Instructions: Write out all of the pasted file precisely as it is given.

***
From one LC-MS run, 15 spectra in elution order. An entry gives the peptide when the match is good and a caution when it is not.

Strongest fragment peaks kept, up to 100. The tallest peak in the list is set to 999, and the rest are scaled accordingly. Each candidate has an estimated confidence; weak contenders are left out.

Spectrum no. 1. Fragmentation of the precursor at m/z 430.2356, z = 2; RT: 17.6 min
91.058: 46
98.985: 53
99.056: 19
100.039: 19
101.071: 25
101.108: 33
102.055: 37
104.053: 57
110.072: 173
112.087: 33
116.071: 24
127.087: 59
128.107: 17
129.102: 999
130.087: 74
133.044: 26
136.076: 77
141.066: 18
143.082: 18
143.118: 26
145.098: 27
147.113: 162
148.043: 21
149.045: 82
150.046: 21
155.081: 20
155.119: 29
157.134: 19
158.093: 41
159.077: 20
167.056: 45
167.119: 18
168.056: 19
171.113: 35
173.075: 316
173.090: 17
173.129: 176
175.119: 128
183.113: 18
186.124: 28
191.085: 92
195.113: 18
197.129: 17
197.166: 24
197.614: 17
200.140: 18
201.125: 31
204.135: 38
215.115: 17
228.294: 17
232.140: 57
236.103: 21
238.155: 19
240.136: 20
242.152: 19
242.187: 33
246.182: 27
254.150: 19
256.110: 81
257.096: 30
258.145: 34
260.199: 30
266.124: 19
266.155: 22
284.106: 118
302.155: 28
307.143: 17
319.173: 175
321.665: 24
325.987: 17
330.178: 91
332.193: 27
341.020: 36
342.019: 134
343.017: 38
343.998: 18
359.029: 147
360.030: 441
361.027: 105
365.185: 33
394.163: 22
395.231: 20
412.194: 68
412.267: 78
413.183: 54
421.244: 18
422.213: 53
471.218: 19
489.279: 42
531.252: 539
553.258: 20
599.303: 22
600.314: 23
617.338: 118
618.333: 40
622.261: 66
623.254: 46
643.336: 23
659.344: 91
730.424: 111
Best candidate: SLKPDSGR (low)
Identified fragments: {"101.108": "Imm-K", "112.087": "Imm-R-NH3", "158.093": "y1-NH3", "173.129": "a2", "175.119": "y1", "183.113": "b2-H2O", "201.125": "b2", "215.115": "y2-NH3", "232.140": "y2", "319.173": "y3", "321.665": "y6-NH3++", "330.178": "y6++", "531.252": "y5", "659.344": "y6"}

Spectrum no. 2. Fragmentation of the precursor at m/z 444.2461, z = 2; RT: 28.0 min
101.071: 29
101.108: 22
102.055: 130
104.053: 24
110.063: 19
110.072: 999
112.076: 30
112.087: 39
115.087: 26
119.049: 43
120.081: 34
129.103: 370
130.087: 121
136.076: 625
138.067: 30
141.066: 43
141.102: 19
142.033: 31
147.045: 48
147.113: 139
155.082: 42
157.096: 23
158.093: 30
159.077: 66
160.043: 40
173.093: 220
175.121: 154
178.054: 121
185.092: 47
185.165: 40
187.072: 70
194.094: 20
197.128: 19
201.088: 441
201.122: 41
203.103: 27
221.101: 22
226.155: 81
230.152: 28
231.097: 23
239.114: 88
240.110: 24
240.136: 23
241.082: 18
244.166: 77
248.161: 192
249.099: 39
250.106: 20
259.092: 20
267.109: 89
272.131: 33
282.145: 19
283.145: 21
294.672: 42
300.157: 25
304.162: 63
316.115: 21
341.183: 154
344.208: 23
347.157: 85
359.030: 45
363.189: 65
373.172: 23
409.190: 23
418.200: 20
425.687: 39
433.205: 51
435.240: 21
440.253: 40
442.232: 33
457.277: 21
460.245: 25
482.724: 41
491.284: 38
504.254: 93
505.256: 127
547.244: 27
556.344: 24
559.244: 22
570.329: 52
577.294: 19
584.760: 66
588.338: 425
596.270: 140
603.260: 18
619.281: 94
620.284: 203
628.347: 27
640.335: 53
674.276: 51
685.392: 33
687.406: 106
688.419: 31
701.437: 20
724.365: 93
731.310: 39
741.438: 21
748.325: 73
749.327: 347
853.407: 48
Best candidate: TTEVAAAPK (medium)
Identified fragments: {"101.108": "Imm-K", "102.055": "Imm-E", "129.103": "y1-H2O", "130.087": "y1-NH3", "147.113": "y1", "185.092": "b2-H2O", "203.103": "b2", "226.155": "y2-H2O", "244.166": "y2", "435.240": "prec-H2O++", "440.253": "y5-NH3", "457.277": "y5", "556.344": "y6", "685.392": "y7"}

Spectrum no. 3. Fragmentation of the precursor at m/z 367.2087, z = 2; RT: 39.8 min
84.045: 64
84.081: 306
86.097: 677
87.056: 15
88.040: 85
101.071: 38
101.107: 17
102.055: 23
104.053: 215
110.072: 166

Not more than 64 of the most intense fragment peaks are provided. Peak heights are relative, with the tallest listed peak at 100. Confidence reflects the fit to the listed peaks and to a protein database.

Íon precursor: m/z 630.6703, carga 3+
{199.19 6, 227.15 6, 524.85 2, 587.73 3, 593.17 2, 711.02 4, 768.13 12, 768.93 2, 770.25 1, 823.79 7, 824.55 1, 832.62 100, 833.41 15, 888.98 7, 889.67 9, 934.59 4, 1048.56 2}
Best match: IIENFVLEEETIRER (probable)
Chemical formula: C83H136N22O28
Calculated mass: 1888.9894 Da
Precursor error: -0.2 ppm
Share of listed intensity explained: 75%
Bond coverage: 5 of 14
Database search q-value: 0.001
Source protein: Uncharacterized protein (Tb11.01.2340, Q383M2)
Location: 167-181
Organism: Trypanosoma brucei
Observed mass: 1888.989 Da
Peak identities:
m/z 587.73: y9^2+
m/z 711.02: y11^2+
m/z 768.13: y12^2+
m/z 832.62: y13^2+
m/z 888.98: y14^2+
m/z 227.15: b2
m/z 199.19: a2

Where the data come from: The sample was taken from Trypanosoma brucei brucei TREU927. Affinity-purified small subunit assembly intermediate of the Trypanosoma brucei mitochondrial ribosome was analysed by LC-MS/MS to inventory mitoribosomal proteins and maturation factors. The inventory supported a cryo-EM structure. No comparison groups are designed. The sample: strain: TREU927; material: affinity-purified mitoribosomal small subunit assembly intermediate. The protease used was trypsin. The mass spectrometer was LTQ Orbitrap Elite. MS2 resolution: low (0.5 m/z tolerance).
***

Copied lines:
From one LC-MS run, 15 spectra in elution order. An entry gives the peptide when the match is good and a caution when it is not.

Strongest fragment peaks kept, up to 100. The tallest peak in the list is set to 999, and the rest are scaled accordingly. Each candidate has an estimated confidence; weak contenders are left out.

Spectrum no. 1. Fragmentation of the precursor at m/z 430.2356, z = 2; RT: 17.6 min
91.058: 46
98.985: 53
99.056: 19
100.039: 19
101.071: 25
101.108: 33
102.055: 37
104.053: 57
110.072: 173
112.087: 33
116.071: 24
127.087: 59
128.107: 17
129.102: 999
130.087: 74
133.044: 26
136.076: 77
141.066: 18
143.082: 18
143.118: 26
145.098: 27
147.113: 162
148.043: 21
149.045: 82
150.046: 21
155.081: 20
155.119: 29
157.134: 19
158.093: 41
159.077: 20
167.056: 45
167.119: 18
168.056: 19
171.113: 35
173.075: 316
173.090: 17
173.129: 176
175.119: 128
183.113: 18
186.124: 28
191.085: 92
195.113: 18
197.129: 17
197.166: 24
197.614: 17
200.140: 18
201.125: 31
204.135: 38
215.115: 17
228.294: 17
232.140: 57
236.103: 21
238.155: 19
240.136: 20
242.152: 19
242.187: 33
246.182: 27
254.150: 19
256.110: 81
257.096: 30
258.145: 34
260.199: 30
266.124: 19
266.155: 22
284.106: 118
302.155: 28
307.143: 17
319.173: 175
321.665: 24
325.987: 17
330.178: 91
332.193: 27
341.020: 36
342.019: 134
343.017: 38
343.998: 18
359.029: 147
360.030: 441
361.027: 105
365.185: 33
394.163: 22
395.231: 20
412.194: 68
412.267: 78
413.183: 54
421.244: 18
422.213: 53
471.218: 19
489.279: 42
531.252: 539
553.258: 20
599.303: 22
600.314: 23
617.338: 118
618.333: 40
622.261: 66
623.254: 46
643.336: 23
659.344: 91
730.424: 111
Best candidate: SLKPDSGR (low)
Identified fragments: {"101.108": "Imm-K", "112.087": "Imm-R-NH3", "158.093": "y1-NH3", "173.129": "a2", "175.119": "y1", "183.113": "b2-H2O", "201.125": "b2", "215.115": "y2-NH3", "232.140": "y2", "319.173": "y3", "321.665": "y6-NH3++", "330.178": "y6++", "531.252": "y5", "659.344": "y6"}

Spectrum no. 2. Fragmentation of the precursor at m/z 444.2461, z = 2; RT: 28.0 min
101.071: 29
101.108: 22
102.055: 130
104.053: 24
110.063: 19
110.072: 999
112.076: 30
112.087: 39
115.087: 26
119.049: 43
120.081: 34
129.103: 370
130.087: 121
136.076: 625
138.067: 30
141.066: 43
141.102: 19
142.033: 31
147.045: 48
147.113: 139
155.082: 42
157.096: 23
158.093: 30
159.077: 66
160.043: 40
173.093: 220
175.121: 154
178.054: 121
185.092: 47
185.165: 40
187.072: 70
194.094: 20
197.128: 19
201.088: 441
201.122: 41
203.103: 27
221.101: 22
226.155: 81
230.152: 28
231.097: 23
239.114: 88
240.110: 24
240.136: 23
241.082: 18
244.166: 77
248.161: 192
249.099: 39
250.106: 20
259.092: 20
267.109: 89
272.131: 33
282.145: 19
283.145: 21
294.672: 42
300.157: 25
304.162: 63
316.115: 21
341.183: 154
344.208: 23
347.157: 85
359.030: 45
363.189: 65
373.172: 23
409.190: 23
418.200: 20
425.687: 39
433.205: 51
435.240: 21
440.253: 40
442.232: 33
457.277: 21
460.245: 25
482.724: 41
491.284: 38
504.254: 93
505.256: 127
547.244: 27
556.344: 24
559.244: 22
570.329: 52
577.294: 19
584.760: 66
588.338: 425
596.270: 140
603.260: 18
619.281: 94
620.284: 203
628.347: 27
640.335: 53
674.276: 51
685.392: 33
687.406: 106
688.419: 31
701.437: 20
724.365: 93
731.310: 39
741.438: 21
748.325: 73
749.327: 347
853.407: 48
Best candidate: TTEVAAAPK (medium)
Identified fragments: {"101.108": "Imm-K", "102.055": "Imm-E", "129.103": "y1-H2O", "130.087": "y1-NH3", "147.113": "y1", "185.092": "b2-H2O", "203.103": "b2", "226.155": "y2-H2O", "244.166": "y2", "435.240": "prec-H2O++", "440.253": "y5-NH3", "457.277": "y5", "556.344": "y6", "685.392": "y7"}

Spectrum no. 3. Fragmentation of the precursor at m/z 367.2087, z = 2; RT: 39.8 min
84.045: 64
84.081: 306
86.097: 677
87.056: 15
88.040: 85
101.071: 38
101.107: 17
102.055: 23
104.053: 215
110.072: 166

Not more than 64 of the most intense fragment peaks are provided. Peak heights are relative, with the tallest listed peak at 100. Confidence reflects the fit to the listed peaks and to a protein database.

Íon precursor: m/z 630.6703, carga 3+
{199.19 6, 227.15 6, 524.85 2, 587.73 3, 593.17 2, 711.02 4, 768.13 12, 768.93 2, 770.25 1, 823.79 7, 824.55 1, 832.62 100, 833.41 15, 888.98 7, 889.67 9, 934.59 4, 1048.56 2}
Best match: IIENFVLEEETIRER (probable)
Chemical formula: C83H136N22O28
Calculated mass: 1888.9894 Da
Precursor error: -0.2 ppm
Share of listed intensity explained: 75%
Bond coverage: 5 of 14
Database search q-value: 0.001
Source protein: Uncharacterized protein (Tb11.01.2340, Q383M2)
Location: 167-181
Organism: Trypanosoma brucei
Observed mass: 1888.989 Da
Peak identities:
m/z 587.73: y9^2+
m/z 711.02: y11^2+
m/z 768.13: y12^2+
m/z 832.62: y13^2+
m/z 888.98: y14^2+
m/z 227.15: b2
m/z 199.19: a2

Where the data come from: The sample was taken from Trypanosoma brucei brucei TREU927. Affinity-purified small subunit assembly intermediate of the Trypanosoma brucei mitochondrial ribosome was analysed by LC-MS/MS to inventory mitoribosomal proteins and maturation factors. The inventory supported a cryo-EM structure. No comparison groups are designed. The sample: strain: TREU927; material: affinity-purified mitoribosomal small subunit assembly intermediate. The protease used was trypsin. The mass spectrometer was LTQ Orbitrap Elite. MS2 resolution: low (0.5 m/z tolerance).